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Wealthy Trump Associates Accused of Breaking the Law With Plan to Sell Vets' Medical Records

BRENDAN SMIALOWSKI/AFP via Getty Images

Critics of former President Donald Trump's administration found new depths in its corruption upon revelations covered in a joint House committee investigation.

Their report found that, as President, Trump empowered three wealthy allies—Ike Perlmutter, Marc Sherman, and Dr. Bruce Moskowitz—as "advisers" to interfere with operations at Veterans Affairs in pursuit of their own interests. Trump vowed at the time in 2017 that, despite having no Military experience, the trio would "straighten out the VA".

Most shockingly, the trio—on behalf of the federal government—proposed monetizing VA patient data and selling it to corporations like Johnson and Johnson, CVS, and Apple. What's more, the report details that both Trump and his son-in-law (and senior advisor), Jared Kushner, knew of the talks.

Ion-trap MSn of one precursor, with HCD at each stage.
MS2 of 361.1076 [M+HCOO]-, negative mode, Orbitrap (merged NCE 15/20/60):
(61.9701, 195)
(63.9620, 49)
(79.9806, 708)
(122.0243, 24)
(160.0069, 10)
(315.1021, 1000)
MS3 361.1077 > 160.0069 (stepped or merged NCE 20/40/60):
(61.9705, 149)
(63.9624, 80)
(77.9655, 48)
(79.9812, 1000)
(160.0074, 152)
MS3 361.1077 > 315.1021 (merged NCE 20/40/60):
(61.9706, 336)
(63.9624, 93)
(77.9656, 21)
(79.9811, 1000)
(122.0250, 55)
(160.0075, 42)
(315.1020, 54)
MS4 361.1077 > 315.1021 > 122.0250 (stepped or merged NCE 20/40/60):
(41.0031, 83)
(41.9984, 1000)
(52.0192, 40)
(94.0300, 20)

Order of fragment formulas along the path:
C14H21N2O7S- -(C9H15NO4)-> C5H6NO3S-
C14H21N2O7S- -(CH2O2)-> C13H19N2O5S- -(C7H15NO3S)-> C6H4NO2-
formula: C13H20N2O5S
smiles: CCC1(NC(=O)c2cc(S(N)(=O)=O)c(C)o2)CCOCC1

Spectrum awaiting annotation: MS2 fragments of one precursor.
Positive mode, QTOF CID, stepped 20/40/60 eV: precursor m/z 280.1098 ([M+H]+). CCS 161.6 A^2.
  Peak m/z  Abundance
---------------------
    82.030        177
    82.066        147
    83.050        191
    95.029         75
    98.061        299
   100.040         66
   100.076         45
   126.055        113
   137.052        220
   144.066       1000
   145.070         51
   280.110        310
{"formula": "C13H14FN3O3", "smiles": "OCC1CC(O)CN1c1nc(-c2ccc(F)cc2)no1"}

After an update on the plan from Perlmutter, Kushner responded:

"Great — he [Trump] is excited for your dinner together!"

Documents also revealed that Moskowitz exploited his position to pressure the VA to expand its role in a medical device federal registry that Moskowitz's nonprofit was promoting at the time.

The report concluded:

"Our joint investigation found that Ike Perlmutter, Marc Sherman, and Dr. Bruce Moskowitz, bolstered by their connection to President Trump's private Mar-a-Lago club, violated the law and sought to exert improper influence over government officials to further their own personal interests."

House Oversight Committee Chairwoman Carolyn Maloney of New York cited the report in calling for the passage of her bill, the Federal Advisory Committee Transparency Act.

Social media users were disturbed at the corruption Trump's administration sicced upon the VA.





In their opposition to vaccine passports, Trump's supporters often falsely claim that businesses asking for vaccines counts as a violation of the Health Insurance Portability and Accountability Act (HIPAA). In reality, HIPAA only prohibits doctors and healthcare providers from disclosing their patients' medical records without consent. It doesn't forbid private businesses from asking an individual to voluntarily disclose their vaccinations.

Many said the Trump administration's efforts to monetize the medical records of veterans was, in fact, an actual HIPAA violation.


The HIPAA-crosy never ends.